As my due date with my second child nears, I am not sure if this article is intended more for myself or all the new moms I work with or moms I haven’t met yet. Many who know me personally know I was not warm and fuzzy around children. I always felt like I had a hard time connecting with kids. As my friends started to have kids, I felt like they could see right through my act of trying to engage their children and know I had no idea what I was doing. If I am honest, even after having my own son I sometimes still have a difficult way with other people’s children. For a while my husband and I were not sure we were going to choose to have children, but we traveled, ate some good meals, and once we decided we were on board, the internal switch was turned on and we were “ready.”
During my first pregnancy I can’t tell you how many times I heard the joke, “Having a baby is tough, that is why they give you nine months to prepare.” Or, “Enjoy your dinner, go to the movies now before you can never go again.” Boy, they were not kidding! (Though we recently just went to the movies AND a nice dinner). When our son was first born, those were the hardest, scariest, and most challenging days and months. Having my son and being responsible for this little tiny being was completely overwhelming. Not to mention all of the hormones created during pregnancy and childbirth come rushing out at a rapid speed with no warning, complete with a baby blues package of tears and plaguing thoughts such as, “what kind of Mother can I be that I am crying so much when I should (there it is again) be happy I have this beautiful baby?” I was lucky that it was in fact the baby blues, which dissolved pretty much at the two week mark, though I was constantly judging myself, not trusting my own judgment, and confused as to why others I knew who had children described the instant joy and happiness, where all that kept coming to my head was wow, this is really hard. No one mentioned that it is totally normal if the joy and happiness takes some time to grow and build and that the baby won’t actually start engaging with you for months. You hear about the diapers, getting peed on by the baby boys, spit up, drool, boogies, and the nose frida. You hear about the lack of sleep. But, experiencing the sleep deprivation is a whole other experience. I remember how inadequate I felt so many times, which was further challenged after my maternity leave was over and I was handing my son off to daycare five days a week. At the time it felt like I was a failure. I remember taking any tiny suggestion or recommendation the daycare providers would give me as a criticism. I totally disregarded the fact that they worked in the field and cared for hundreds or more children in their careers. I was totally focused on anything I believed that I was not doing right, which at the time felt like everything. Life felt really hard.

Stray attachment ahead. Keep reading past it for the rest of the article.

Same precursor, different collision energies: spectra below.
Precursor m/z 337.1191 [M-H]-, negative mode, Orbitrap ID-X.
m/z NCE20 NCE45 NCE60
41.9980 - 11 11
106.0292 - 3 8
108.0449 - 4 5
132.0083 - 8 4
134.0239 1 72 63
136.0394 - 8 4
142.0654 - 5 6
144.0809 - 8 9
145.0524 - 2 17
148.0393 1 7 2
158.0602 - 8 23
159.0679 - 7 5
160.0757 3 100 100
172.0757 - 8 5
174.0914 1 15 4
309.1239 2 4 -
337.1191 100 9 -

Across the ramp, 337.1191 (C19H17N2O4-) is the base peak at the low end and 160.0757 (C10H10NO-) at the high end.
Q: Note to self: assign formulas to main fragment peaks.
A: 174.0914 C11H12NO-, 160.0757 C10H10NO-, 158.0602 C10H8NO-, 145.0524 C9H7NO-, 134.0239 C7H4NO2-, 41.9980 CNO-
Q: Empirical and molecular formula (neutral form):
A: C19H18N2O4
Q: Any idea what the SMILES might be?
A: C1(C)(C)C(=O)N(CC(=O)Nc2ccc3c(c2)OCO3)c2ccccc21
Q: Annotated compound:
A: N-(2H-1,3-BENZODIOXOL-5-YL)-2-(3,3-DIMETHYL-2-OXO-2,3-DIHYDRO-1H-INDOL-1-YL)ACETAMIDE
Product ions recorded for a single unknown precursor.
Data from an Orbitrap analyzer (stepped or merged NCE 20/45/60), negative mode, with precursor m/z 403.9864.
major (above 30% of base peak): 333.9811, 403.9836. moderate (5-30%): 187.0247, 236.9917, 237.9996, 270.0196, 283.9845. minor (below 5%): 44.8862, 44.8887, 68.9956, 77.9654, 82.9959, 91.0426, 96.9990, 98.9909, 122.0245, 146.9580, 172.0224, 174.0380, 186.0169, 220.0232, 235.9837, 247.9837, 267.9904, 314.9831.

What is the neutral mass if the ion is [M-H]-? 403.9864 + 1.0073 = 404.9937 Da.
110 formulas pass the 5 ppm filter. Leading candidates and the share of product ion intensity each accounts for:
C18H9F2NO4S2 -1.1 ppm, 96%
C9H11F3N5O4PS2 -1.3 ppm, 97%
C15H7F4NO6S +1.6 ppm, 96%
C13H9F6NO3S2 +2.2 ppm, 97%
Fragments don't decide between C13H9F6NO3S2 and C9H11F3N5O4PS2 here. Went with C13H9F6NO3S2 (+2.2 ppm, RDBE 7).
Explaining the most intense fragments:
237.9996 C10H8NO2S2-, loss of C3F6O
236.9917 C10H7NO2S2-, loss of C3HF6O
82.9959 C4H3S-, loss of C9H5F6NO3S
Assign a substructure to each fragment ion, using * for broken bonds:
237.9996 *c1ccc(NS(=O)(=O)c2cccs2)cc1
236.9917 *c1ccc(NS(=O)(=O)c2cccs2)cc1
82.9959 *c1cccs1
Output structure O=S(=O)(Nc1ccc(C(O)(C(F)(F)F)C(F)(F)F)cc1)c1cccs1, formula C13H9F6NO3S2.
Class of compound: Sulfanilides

Fast forward and now my son is almost 2 1/2 years old. Recently I was reflecting back on the earlier times, which maybe has to do with my nostalgia that he continues to grow out of his clothes, his piggy toes are not so small anymore, and he is talking, or, more likely the fact that we are expecting another one so soon. Stepping back, I cannot believe how much more confident I have grown. I have learned to have more patience with myself and reminding myself that parenting is a totally new job. A job where you have new responsibilities or the rules change daily, weekly, or monthly, just as you get used to the way things are going. Now if the daycare workers give me a suggestion, I am much more comfortable telling them what I was doing, even if it the complete opposite of what they are suggesting. I am willing to be more vulnerable. I don’t care (well don’t care as much) what they think of parenting, which is interesting because inside I can feel how important this was to me when I first took him to daycare. It is a hard job for new parents. I cannot say that enough because I feel like this was under-reported to me. If you are a parent (or consider becoming one, beware!), it brings out just about every insecurity you ever had and multiplies it rapidly. Though, it is totally worth it. I truly experience that happiness, joy, and feeling proud every day, just as my friends had all described. I literally feel it in my heart. Having my son was the most rewarding experience that I have had in my life. Finally, one thing people told me prior to having him rang true. Every day with my son is more and more rewarding and my love for him is indescribable.